Spring 2010 not offered
This course will critically examine the current wave of economic globalization. We will compare it to previous periods of global economic integration and carefully examine its defining features. We will then study the economic case for globalized capital and goods markets and weigh these arguments against the criticisms of the antiglobalization or global justice movements. Next, we will look at the functioning of the three dominant global economic institutions, the IMF, World Bank, and WTO, and critically assess the role they have played in the globalization process. We will also look at the role of multinational corporations (MNCs) in this process. We will then critically assess the potential for implementing global regulations, such as labor standards, to ensure more equitable outcomes for the world's poorest people. Finally, we will examine existing, nongovernmental social and institutional innovations, such as fair trade and microfinance, that work within market-based frameworks to provide economic opportunity for the least well-off.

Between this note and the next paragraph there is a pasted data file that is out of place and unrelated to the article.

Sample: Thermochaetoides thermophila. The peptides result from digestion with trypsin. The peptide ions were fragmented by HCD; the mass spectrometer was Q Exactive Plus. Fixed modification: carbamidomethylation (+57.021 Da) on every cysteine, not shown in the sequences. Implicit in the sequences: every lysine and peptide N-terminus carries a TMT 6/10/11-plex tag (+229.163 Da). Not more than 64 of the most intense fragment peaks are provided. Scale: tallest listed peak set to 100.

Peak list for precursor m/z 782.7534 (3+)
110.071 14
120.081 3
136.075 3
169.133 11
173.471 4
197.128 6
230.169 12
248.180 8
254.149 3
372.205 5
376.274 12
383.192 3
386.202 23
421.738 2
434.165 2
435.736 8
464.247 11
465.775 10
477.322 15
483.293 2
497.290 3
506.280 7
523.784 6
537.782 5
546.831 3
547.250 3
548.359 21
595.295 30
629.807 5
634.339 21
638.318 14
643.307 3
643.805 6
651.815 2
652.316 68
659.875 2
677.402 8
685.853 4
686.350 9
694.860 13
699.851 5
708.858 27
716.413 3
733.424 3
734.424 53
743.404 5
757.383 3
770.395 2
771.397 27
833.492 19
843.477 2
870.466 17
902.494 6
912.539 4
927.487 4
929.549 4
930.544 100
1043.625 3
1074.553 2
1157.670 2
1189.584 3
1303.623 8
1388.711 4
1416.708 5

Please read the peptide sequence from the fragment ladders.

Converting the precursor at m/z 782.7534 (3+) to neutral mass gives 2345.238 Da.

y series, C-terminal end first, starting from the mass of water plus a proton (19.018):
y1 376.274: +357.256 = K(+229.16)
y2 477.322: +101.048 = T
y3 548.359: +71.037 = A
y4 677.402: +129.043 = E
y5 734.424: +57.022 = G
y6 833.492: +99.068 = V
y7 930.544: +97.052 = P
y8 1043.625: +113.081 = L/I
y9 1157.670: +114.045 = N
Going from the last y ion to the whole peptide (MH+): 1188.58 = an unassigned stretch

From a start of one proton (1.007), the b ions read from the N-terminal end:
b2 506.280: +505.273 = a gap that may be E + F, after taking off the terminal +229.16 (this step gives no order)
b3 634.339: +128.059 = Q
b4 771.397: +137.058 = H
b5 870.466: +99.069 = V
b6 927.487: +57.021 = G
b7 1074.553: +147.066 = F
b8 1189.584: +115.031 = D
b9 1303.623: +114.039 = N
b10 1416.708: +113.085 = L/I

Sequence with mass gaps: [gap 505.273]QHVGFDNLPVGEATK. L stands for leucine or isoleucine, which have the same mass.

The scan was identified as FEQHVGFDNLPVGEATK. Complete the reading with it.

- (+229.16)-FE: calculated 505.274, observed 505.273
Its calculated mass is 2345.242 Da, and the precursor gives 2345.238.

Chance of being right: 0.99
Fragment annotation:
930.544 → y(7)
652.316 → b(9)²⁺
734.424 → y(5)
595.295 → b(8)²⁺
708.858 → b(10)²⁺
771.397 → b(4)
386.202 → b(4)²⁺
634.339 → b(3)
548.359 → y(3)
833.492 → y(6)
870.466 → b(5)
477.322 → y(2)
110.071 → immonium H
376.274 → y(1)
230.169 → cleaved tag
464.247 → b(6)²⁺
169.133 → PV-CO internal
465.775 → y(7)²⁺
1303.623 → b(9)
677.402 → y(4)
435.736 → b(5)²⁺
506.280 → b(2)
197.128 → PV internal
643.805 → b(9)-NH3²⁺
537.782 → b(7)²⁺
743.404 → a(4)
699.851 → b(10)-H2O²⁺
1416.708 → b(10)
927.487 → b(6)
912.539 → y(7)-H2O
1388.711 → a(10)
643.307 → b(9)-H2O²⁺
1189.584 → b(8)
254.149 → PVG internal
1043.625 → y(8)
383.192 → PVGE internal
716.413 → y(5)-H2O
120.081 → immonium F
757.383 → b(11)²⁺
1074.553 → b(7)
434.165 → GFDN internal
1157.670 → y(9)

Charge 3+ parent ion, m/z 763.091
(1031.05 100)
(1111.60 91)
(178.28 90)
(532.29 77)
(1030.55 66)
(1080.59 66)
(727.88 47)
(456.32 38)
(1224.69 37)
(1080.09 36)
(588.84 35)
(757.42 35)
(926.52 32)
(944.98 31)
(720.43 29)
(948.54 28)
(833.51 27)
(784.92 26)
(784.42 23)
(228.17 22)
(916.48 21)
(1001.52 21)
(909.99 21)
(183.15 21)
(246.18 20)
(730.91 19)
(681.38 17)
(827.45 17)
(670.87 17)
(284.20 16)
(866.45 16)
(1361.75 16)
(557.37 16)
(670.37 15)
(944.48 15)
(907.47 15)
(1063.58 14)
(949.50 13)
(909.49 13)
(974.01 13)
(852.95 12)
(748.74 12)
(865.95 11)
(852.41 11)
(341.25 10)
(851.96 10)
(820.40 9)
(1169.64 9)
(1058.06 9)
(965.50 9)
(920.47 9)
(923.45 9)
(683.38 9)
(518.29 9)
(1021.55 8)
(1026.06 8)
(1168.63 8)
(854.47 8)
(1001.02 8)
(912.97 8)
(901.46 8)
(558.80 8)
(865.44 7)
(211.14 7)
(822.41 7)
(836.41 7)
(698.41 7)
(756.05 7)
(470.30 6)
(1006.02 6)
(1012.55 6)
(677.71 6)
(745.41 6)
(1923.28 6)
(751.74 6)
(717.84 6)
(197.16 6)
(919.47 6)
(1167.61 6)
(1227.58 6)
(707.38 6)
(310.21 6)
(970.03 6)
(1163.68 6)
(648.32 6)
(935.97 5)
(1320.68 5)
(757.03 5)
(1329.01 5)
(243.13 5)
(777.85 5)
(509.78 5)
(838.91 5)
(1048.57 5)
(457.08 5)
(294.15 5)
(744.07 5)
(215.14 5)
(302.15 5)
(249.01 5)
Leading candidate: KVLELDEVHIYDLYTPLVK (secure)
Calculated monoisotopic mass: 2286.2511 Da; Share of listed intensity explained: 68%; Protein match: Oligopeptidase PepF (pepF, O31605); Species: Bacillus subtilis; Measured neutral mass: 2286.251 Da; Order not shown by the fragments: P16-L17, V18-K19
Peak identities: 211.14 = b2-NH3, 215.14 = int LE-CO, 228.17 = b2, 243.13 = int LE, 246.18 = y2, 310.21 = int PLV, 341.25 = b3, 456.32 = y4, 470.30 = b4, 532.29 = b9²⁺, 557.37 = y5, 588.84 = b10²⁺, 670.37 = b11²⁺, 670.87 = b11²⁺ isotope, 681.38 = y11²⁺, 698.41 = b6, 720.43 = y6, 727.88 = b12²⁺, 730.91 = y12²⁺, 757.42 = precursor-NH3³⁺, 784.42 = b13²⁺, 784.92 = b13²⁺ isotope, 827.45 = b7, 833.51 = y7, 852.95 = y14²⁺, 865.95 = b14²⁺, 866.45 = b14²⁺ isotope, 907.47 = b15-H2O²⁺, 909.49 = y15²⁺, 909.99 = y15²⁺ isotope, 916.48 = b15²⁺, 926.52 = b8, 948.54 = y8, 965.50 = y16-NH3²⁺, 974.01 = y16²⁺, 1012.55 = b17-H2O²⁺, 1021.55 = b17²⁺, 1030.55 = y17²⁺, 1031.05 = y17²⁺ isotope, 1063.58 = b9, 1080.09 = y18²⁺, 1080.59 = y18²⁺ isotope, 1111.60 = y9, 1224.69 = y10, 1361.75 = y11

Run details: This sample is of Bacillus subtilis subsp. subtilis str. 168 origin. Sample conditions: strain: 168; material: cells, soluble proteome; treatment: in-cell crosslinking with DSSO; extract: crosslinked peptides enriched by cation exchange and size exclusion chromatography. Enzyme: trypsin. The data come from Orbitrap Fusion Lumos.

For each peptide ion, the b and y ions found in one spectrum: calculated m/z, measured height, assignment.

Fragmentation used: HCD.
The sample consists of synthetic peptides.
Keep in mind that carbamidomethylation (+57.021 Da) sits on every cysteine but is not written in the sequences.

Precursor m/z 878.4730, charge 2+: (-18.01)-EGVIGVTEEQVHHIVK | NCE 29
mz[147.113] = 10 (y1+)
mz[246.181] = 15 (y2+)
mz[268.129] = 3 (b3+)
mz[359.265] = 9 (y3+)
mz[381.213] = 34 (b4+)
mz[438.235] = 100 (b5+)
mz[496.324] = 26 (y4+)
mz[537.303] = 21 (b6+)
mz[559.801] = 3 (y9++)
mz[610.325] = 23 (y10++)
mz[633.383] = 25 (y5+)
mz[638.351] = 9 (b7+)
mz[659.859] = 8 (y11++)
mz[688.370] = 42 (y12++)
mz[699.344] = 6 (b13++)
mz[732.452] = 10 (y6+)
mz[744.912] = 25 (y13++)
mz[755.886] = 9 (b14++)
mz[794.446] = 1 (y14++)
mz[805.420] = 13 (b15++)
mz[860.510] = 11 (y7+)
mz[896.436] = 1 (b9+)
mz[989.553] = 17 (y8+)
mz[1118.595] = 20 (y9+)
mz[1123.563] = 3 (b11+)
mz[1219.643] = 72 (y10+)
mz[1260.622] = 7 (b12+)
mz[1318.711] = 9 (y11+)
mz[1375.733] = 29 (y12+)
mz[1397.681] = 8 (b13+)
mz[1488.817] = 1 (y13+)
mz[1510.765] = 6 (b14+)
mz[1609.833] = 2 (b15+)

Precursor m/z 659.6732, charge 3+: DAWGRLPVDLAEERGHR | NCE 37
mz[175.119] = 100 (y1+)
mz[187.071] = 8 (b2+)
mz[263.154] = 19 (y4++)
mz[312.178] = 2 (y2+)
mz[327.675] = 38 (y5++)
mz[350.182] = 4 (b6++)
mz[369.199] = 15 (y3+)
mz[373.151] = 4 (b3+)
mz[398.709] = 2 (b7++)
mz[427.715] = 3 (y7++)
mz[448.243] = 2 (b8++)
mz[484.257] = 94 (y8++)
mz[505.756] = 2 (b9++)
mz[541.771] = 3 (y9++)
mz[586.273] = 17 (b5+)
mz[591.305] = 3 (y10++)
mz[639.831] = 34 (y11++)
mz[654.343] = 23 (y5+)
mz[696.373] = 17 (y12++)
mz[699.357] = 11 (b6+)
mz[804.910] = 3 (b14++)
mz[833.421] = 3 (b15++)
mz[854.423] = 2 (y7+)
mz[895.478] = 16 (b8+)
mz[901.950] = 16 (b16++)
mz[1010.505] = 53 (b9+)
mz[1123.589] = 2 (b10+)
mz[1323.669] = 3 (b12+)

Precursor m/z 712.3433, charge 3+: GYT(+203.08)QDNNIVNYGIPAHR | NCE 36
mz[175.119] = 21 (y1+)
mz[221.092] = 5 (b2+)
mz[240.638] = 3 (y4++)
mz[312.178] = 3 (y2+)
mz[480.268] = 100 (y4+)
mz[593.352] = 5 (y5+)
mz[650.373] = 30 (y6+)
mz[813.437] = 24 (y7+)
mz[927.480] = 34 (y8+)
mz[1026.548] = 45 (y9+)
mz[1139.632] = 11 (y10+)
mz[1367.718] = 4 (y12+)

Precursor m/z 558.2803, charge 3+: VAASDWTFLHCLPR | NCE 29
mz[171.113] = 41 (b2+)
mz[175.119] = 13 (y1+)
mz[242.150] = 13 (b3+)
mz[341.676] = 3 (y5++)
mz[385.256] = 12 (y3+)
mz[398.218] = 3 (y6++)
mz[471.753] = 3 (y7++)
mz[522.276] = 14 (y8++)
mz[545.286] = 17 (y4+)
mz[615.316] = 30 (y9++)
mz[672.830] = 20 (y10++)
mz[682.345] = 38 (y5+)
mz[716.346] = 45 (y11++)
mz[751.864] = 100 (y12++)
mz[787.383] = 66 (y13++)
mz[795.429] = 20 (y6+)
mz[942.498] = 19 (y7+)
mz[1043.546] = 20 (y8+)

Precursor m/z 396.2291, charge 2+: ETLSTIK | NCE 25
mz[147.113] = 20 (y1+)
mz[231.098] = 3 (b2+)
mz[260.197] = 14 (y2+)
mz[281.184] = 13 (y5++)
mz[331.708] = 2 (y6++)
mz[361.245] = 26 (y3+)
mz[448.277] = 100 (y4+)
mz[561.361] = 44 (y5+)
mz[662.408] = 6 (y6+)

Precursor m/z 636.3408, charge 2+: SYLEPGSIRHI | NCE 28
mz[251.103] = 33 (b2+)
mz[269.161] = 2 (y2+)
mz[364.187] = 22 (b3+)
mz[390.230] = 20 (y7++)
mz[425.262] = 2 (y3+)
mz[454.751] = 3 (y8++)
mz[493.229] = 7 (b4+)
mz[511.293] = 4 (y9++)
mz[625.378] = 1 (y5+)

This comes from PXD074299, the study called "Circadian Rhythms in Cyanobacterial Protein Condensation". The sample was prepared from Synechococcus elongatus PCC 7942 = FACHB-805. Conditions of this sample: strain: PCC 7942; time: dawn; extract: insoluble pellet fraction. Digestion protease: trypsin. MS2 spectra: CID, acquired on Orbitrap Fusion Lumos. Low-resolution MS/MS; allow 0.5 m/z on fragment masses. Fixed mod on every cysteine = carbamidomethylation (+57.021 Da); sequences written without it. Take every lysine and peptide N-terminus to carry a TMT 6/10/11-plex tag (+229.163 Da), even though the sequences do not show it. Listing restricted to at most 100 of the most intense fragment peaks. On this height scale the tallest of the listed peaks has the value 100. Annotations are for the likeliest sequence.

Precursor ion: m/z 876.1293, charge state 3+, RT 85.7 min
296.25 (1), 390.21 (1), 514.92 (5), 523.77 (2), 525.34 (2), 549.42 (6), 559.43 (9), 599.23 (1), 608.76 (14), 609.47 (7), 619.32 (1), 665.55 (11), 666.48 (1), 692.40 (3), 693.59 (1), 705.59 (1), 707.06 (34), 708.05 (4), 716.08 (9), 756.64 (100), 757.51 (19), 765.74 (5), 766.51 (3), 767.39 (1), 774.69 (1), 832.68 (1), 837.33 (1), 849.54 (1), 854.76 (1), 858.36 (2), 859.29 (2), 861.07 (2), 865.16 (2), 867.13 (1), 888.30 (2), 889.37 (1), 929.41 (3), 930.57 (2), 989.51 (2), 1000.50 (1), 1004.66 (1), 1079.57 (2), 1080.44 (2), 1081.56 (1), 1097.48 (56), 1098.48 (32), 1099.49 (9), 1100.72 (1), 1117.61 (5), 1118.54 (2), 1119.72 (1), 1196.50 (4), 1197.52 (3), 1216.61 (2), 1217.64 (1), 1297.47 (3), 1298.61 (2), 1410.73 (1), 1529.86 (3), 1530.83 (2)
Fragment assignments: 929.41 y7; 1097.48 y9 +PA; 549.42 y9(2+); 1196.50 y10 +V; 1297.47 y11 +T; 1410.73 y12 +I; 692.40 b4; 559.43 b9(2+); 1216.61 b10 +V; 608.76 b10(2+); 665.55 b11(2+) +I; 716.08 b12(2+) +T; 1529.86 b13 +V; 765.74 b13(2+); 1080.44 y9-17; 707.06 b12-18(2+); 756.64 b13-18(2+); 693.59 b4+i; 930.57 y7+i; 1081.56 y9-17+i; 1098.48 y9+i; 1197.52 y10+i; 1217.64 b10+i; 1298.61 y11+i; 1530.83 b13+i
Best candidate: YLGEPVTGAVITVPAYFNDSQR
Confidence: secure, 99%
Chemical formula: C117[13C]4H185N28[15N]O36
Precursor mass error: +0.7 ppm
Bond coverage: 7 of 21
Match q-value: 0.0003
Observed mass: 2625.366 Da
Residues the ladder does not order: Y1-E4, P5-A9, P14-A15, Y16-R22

||Gen Ed Area Dept:
|Course Format: Lecture / Discussion||Grading Mode: Student Option|
||Prerequisites: ECON300 AND ECON302
||Fulfills a Major Requirement for: (ECON)(ENVS)
Bhagwati, Jagdish. IN DEFENSE OF GLOBALIZATION
Stiglitz, Joseph. MAKING GLOBALIZATION WORK
Rodrik, Dani. HAS GLOBALIZATION GONE TOO FAR?
Harrison, Ann, et al. GLOBALIZATION AND POVERTY
Hoekman, Bernard. THE POLITICAL ECONOMY OF THE WORLD TRADING SYSTEM
Boyce, James, et al. HUMAN DEVELOPMENT IN THE ERA OF GLOBALIZATION
|Examinations and Assignments: |
Weekly reading responses, 1 page each; active class participation in structured discussions.
One presentation of 15-20 minutes, or partnered presentation of 30-40 minutes.
One final paper, 15-25 pages double-spaced.
|Drop/Add Enrollment Requests|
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